International performance mixed for UK physicists
Apr 23, 2014 5 comments
The UK physics community leads the world in the quality of its scientific output, but its global share of papers published has declined in line with that of some other wealthy countries. That's the conclusion of a new report entitled The UK's Performance in Physics Research that was released yesterday by Science-Metrix, which compared the number and quality of physics research papers published by scientists based in the UK with those from other scientific powerhouses such as the US, Japan and Germany. The report also scrutinized the output of up-and-coming countries such as China, India and Korea.
The report was commissioned by the Institute of Physics (IOP), which publishes Physics World, along with two leading funding agencies in the UK: the Engineering and Physical Sciences Research Council (EPSRC), and the Science and Technology Facilities Council (STFC). The good news for UK physics is that in 2009 the country had the highest "scientific impact" – in terms of papers cited in the three years following their publication – of the 10 most prolific publishing nations. Indeed, between 2002 and 2009, the UK's scientific impact increased at an annual rate of about 1%. Just behind the UK in terms of impact are the US and Germany, with the US experiencing a steady decline from 2002, when it led the pack.
Drop in output
The study, however, finds that the UK's share of the global output of physics papers fell from 5.1% in 2002 to 4.0% in 2012 – a decline mirrored by other advanced countries such as France, Germany and the US. This fall is attributed to a significant increase in output from emerging scientific countries, such as China and India. This steady growth in papers from these two nations does not, however, appear to coincide with a drop in the quality of research being done there, according to the report. Instead, the scientific impact of physics done in China and India has increased steadily since 2002 – albeit from relatively low levels.
The report also compares how physicists around the world participate in international collaborations. The study reveals that the number of collaborations involving UK physicists has grown at an annual rate of 1.8% between 2002 and 2011, with about 65% of papers by a UK-based physicist also having a co-author located abroad in 2011. This is nearly 15% greater than the overall figure for all UK academic disciplines. Not surprisingly, the US is home to the largest number of physicists that collaborate with scientists in the UK. Indeed, 24% of all UK collaborations involve US physicists, followed by Germany, France and Italy with 10%, 8% and 7%, respectively.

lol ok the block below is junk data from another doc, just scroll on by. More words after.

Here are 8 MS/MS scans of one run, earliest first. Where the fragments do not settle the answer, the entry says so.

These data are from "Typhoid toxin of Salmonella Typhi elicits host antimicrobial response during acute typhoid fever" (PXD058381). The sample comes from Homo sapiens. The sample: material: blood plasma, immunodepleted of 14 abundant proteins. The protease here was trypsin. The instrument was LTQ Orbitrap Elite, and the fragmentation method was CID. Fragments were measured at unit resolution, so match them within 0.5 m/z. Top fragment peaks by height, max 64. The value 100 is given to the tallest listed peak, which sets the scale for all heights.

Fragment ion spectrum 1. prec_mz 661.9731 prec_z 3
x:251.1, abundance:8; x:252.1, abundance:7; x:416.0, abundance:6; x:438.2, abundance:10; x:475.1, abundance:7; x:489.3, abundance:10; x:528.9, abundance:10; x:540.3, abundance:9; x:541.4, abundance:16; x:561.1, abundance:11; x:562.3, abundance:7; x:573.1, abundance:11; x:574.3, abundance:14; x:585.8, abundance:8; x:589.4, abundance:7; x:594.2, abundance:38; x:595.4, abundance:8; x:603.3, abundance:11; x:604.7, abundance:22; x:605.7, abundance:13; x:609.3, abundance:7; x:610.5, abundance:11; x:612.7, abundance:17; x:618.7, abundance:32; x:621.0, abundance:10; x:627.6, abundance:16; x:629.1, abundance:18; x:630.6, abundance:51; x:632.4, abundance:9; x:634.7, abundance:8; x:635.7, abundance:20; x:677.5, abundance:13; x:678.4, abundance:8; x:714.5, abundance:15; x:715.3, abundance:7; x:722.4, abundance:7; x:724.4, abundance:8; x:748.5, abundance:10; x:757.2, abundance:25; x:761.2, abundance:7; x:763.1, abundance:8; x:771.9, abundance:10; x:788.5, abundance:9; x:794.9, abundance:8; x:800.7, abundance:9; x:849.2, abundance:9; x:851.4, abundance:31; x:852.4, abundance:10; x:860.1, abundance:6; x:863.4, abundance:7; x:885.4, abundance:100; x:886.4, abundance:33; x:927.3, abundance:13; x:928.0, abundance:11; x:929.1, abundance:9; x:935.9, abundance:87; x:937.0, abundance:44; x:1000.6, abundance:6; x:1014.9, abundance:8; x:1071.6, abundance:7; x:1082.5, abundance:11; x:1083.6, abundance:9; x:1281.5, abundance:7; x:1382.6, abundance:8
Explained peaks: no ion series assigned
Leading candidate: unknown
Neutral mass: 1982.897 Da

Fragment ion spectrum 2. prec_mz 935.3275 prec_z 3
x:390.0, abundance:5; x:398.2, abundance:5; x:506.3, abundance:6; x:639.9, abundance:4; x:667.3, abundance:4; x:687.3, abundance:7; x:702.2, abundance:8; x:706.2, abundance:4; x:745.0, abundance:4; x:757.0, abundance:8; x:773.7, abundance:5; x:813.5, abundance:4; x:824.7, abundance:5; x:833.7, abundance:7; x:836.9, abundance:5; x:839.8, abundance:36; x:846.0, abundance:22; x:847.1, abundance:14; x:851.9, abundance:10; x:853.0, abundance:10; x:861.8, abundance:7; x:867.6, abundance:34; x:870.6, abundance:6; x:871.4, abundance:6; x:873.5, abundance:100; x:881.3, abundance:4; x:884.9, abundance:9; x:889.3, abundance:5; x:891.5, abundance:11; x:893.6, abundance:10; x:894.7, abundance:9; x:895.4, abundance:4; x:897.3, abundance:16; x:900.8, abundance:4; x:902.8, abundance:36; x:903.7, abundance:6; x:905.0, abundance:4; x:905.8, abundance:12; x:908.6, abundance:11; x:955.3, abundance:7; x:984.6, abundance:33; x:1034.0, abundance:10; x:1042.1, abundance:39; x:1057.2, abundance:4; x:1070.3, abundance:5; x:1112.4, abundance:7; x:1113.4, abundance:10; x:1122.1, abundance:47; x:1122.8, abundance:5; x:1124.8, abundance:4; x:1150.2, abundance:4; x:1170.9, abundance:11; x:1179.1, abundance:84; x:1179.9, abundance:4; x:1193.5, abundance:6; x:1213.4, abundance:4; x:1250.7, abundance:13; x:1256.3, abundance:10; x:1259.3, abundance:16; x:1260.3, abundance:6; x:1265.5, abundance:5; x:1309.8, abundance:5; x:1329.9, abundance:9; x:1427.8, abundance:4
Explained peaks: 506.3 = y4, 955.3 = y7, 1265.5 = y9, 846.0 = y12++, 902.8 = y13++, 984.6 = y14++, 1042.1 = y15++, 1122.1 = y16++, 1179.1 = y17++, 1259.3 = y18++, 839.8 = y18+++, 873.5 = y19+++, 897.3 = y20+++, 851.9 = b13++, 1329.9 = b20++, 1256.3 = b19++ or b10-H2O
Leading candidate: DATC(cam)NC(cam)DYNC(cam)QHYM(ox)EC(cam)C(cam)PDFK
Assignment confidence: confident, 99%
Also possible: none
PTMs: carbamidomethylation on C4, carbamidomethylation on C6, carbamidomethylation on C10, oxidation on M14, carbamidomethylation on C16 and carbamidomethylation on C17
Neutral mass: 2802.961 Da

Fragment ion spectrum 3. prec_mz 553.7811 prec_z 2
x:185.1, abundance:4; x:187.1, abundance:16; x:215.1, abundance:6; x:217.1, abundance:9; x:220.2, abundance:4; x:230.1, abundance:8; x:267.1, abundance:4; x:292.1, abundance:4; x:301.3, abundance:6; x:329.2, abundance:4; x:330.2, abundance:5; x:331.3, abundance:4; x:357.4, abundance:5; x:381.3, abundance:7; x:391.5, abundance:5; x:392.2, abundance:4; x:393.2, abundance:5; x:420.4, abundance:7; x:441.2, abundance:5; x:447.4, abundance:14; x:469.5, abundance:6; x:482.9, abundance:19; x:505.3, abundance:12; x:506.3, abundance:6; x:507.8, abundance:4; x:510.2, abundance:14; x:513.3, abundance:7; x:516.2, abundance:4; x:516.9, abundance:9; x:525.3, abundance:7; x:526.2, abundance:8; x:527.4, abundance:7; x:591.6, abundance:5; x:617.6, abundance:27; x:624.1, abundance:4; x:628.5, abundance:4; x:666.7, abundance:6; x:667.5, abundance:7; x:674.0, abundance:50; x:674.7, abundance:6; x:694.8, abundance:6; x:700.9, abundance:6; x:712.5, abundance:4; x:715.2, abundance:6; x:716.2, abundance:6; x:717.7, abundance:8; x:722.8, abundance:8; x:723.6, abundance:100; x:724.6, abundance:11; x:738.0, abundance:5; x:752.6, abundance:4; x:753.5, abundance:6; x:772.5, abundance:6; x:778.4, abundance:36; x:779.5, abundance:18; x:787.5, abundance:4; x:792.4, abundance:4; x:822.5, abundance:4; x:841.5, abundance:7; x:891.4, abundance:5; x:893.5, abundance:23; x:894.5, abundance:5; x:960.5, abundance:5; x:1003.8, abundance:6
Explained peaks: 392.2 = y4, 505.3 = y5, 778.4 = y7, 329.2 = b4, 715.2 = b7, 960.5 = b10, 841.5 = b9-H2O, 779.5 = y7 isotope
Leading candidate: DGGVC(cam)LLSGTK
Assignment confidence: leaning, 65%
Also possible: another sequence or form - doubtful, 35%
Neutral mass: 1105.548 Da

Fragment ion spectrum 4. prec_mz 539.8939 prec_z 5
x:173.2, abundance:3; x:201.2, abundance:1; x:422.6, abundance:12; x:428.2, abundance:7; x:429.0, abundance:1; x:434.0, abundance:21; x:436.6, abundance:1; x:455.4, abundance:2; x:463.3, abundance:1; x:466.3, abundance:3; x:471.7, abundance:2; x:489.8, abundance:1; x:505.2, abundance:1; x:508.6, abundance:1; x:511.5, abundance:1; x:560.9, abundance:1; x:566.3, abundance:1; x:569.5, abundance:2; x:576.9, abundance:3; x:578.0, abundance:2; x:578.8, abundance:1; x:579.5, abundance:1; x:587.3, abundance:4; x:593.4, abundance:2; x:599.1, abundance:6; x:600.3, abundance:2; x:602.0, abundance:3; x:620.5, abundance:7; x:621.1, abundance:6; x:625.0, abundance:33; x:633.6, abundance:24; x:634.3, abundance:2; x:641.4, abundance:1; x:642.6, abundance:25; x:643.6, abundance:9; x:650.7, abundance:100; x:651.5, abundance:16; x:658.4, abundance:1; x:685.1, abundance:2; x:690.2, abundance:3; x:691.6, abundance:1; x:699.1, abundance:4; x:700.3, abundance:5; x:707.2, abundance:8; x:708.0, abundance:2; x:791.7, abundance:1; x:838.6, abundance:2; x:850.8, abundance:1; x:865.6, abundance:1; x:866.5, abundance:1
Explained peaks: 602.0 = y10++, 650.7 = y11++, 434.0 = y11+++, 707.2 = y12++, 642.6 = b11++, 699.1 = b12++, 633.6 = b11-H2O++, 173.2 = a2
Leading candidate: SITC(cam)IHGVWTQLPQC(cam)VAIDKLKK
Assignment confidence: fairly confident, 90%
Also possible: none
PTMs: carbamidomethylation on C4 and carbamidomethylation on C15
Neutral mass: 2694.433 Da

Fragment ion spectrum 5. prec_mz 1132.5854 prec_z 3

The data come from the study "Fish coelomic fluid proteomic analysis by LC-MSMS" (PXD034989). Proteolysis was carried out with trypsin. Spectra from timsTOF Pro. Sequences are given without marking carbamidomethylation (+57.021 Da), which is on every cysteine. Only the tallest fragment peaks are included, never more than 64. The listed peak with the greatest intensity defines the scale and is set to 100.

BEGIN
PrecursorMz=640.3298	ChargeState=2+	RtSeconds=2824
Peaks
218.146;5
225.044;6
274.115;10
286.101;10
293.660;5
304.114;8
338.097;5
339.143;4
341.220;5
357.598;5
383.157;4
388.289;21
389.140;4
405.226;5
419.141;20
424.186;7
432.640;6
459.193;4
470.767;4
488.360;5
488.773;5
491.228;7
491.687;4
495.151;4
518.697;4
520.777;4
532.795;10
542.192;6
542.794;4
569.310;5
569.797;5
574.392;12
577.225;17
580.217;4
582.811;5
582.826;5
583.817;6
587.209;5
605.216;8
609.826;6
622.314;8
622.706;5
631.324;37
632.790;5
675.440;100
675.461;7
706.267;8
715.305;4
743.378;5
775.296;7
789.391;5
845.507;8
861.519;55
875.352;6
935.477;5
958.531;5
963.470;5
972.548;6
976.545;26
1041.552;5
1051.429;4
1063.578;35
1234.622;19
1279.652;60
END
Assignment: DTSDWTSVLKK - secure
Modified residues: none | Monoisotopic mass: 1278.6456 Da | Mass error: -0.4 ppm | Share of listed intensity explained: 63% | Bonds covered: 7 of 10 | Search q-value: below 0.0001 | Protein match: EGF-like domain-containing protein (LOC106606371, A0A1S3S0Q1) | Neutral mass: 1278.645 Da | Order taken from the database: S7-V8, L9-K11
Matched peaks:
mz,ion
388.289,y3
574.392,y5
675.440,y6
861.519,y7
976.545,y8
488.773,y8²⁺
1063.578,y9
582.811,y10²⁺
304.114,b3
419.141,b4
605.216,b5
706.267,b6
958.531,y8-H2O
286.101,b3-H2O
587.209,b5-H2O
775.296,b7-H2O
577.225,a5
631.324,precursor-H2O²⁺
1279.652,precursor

Perhaps worryingly for the UK physics community, the overall amount of physics done in the UK seems to be in decline. In 2011 the UK had the lowest number of physics papers as a proportion of the total national academic output of 25 leading countries. Furthermore, the annual growth in the number of physics papers published in the UK between 2002 and 2011 was 1.2%, which is much lower than the 2.1% growth in all UK academic papers.
The report goes beyond publishing data and looks at the economic impact of four sub-disciplines in which UK physicists excel: applied superconductivity and materials science; astrophysics and space science; cosmology, quantum field theory and particle physics; and imaging techniques and algorithms. The creation of spin-out companies, technology transfer to large computing and aerospace companies, and the development of new medical technologies are cited as some of the benefits of having expertise in these four areas.
Frances Saunders, president of the IOP, says that "the UK remains world leading in physics". However, she adds that the dramatic growth of physics in nations such as China and India should serve as a warning to UK physicists. "The lead is ours to lose without internationally competitive levels of investment," she says.
The report can be downloaded at http://www.iop.org/publications/iop/2014/page_63080.html.
About the author
Hamish Johnston is editor of physicsworld.com